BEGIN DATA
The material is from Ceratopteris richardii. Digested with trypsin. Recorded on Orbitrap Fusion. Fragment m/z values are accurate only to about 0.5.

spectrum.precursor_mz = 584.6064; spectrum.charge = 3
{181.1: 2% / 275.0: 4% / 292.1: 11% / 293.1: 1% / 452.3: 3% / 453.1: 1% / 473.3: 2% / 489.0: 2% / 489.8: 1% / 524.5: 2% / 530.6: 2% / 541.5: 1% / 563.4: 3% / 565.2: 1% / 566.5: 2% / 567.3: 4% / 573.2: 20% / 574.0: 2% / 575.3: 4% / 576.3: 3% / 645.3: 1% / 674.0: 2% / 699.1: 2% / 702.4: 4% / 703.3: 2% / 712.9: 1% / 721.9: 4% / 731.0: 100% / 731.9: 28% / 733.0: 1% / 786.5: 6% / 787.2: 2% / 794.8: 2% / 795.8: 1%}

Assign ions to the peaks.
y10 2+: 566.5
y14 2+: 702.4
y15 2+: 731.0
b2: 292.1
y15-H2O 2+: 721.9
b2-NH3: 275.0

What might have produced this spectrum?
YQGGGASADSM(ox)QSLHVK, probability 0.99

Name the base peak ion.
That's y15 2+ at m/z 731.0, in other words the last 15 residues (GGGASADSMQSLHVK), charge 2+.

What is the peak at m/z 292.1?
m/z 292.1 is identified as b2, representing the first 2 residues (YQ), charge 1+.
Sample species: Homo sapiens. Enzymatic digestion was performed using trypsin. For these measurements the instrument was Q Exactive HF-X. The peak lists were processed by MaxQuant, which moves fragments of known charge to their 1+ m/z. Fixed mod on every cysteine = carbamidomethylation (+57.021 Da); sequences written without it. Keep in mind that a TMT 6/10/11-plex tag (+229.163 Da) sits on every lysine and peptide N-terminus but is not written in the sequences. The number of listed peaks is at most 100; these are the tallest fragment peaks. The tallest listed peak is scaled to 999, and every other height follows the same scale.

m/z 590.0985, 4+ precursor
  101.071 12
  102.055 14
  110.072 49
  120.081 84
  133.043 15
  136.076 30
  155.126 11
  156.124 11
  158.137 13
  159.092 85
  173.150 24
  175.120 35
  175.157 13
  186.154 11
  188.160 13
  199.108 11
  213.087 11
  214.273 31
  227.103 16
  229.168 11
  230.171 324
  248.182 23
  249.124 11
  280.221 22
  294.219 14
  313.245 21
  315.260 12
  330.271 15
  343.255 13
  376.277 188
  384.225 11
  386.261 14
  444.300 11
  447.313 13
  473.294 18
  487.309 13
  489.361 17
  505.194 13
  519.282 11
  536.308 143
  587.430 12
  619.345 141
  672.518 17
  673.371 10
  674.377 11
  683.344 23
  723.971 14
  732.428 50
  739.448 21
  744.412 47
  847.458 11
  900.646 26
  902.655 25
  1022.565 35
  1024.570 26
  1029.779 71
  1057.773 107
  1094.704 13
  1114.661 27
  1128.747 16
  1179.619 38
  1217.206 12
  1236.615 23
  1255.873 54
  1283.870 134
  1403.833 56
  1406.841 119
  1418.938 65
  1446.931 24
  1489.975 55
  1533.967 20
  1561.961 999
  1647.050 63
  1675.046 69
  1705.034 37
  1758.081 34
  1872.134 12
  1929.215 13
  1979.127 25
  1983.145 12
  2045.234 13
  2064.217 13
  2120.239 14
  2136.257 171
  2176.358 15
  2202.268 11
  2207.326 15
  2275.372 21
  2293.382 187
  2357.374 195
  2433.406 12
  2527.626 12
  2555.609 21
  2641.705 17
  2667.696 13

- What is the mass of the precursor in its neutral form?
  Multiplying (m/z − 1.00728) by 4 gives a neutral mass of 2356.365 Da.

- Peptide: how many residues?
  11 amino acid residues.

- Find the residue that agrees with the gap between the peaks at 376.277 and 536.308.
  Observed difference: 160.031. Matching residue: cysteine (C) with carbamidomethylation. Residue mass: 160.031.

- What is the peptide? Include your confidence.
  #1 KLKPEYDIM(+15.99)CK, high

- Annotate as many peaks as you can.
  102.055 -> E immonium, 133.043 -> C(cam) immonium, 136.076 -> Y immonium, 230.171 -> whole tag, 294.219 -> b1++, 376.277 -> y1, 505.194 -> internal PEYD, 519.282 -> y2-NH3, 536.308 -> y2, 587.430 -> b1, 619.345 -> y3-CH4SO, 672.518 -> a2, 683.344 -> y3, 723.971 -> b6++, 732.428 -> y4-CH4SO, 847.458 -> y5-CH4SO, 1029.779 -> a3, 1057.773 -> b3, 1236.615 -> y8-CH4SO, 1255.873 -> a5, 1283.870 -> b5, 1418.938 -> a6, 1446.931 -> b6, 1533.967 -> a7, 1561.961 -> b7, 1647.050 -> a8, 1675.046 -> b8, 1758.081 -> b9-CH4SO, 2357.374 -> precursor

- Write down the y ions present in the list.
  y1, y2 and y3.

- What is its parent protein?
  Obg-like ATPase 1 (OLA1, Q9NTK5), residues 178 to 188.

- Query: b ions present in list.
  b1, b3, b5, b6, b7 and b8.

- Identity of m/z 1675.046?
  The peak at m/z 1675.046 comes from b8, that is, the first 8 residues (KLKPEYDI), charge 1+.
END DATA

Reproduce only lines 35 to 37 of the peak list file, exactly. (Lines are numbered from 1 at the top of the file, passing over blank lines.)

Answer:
  213.087 11
  214.273 31
  227.103 16